Queen Charlotte Sound Regional Information
Queen Charlotte Sound | Regional Information
Queen Charlotte Sound offers many bush walks providing spectacular views and is known for calm waters that are ideal for sailing, cruises and kayaking.
Queen Charlotte Sound Overview
Queen Charlotte Sound (known as Totaranui by the Māori for its large stands of this fine canoe-building timber) is the easternmost of the main sounds of the Marlborough Sounds, in the Marlborough region of New Zealand's South Island.
Of the four sounds that make up the Marlborough Sound - Kenepuru, Pelorus, Mahau and Queen Charlotte - the Queen Charlotte is the most well known, and is dominated by bush-clad shorelines, deep bays and coves, ideal for exploring by sea kayak.
The town of Picton, lies near the head of the sound. Other settlements by the sound are small and isolated and due to the rugged nature of the coast, for many of these access is by boat only.
Queen Charlotte Sound is an eco-marine haven, where seals, dolphins, penguins, gannets and shearwaters abound. The calm waters make it popular for sailing - a marked contrast to the notorious waters of Cook Strait, where many ships have been wrecked close to the entrance to the Sound.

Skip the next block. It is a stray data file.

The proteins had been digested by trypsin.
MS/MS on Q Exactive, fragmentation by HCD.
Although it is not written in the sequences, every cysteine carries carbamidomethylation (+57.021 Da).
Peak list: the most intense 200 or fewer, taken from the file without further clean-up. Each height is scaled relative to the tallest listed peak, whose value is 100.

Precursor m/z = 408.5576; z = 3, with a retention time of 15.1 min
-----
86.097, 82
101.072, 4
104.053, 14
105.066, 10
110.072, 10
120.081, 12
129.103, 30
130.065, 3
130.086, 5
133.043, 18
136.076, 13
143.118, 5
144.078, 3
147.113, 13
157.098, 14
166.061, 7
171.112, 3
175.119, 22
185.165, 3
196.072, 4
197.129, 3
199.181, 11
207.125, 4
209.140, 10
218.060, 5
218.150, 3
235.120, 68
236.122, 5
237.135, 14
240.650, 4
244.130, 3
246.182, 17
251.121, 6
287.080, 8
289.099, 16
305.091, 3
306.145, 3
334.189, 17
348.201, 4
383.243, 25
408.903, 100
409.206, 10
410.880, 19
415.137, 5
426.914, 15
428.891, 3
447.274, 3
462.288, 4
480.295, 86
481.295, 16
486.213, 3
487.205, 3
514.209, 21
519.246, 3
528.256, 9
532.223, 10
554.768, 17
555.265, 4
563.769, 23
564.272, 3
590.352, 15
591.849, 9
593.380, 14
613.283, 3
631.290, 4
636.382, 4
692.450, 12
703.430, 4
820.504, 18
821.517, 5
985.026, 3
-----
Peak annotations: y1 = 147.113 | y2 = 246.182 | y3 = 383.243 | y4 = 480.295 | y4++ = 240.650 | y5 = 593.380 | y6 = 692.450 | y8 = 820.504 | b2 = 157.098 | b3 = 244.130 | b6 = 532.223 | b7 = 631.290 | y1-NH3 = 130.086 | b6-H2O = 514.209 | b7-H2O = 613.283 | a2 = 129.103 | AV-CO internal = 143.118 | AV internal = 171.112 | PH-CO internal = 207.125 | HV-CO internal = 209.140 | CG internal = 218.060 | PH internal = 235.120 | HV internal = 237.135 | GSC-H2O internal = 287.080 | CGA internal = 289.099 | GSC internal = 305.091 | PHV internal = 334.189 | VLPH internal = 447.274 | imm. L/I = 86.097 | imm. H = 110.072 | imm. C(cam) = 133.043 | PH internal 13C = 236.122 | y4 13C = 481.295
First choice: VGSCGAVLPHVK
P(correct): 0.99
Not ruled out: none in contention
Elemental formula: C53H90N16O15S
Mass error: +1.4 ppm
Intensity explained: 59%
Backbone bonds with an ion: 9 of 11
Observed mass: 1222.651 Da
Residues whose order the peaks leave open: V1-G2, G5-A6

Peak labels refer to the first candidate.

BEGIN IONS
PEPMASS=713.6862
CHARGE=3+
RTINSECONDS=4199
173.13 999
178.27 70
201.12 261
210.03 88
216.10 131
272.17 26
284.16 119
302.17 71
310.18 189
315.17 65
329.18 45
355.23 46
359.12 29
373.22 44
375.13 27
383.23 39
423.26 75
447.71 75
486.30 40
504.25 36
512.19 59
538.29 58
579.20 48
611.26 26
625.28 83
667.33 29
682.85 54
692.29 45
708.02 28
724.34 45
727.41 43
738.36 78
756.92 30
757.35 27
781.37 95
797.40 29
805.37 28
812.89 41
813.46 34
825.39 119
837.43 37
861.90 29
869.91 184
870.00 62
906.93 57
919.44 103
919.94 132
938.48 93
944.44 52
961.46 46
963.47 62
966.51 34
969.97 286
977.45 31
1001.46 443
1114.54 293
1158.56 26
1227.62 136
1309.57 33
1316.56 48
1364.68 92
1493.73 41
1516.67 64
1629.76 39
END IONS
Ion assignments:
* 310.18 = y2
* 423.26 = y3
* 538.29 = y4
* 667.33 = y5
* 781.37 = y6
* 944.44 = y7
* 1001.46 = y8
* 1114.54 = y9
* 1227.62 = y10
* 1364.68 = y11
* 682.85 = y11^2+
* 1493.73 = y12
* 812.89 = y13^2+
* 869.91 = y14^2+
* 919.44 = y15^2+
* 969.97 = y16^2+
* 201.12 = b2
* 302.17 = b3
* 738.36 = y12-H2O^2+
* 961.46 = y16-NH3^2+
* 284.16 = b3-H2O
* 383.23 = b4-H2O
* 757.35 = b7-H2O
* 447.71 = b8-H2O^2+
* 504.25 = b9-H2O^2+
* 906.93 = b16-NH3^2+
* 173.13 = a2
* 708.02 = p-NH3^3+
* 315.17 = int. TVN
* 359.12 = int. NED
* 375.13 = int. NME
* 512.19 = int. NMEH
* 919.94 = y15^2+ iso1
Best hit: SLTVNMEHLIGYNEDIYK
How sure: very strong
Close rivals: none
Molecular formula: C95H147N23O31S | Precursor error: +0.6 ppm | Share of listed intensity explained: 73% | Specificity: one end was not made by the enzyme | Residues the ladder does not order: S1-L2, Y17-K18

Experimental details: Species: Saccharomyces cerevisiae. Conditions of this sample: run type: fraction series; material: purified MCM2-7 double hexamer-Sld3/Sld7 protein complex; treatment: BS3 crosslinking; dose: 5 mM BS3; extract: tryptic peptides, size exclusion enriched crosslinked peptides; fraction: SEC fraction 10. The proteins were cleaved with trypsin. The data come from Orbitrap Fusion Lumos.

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Queen Charlotte Sound Highlights
Stretching between the Queen Charlotte and Keneperu Sound is the Queen Charlotte Track, a 71-kilometre track renowned for its stunning views and contrasting landscape, historical landmarks and wonderful variety of native bush and wildlife.
The track is wide and benched in most sections and popular with all ages and abilities – from walkers wanting an adventure experience, to first time hikers.
Visitors to the Queen Charlotte Track will find this a unique walk as it passes through lush coastal forest, historic bays, and along skyline ridges with unsurpassed views of Queen Charlotte and Kenepuru Sounds.
This walk is as much about a walking holiday as it is an environmental, cultural and lifestyle experience.
Located at the head of the sound is Motuara Island, an important historic site, as it was here that Captain James Cook proclaimed British sovereignty in 1770. Now a bird sanctuary, Motuara Island provides a safe haven for many rare species, including the South Island Saddleback and Bush Robin.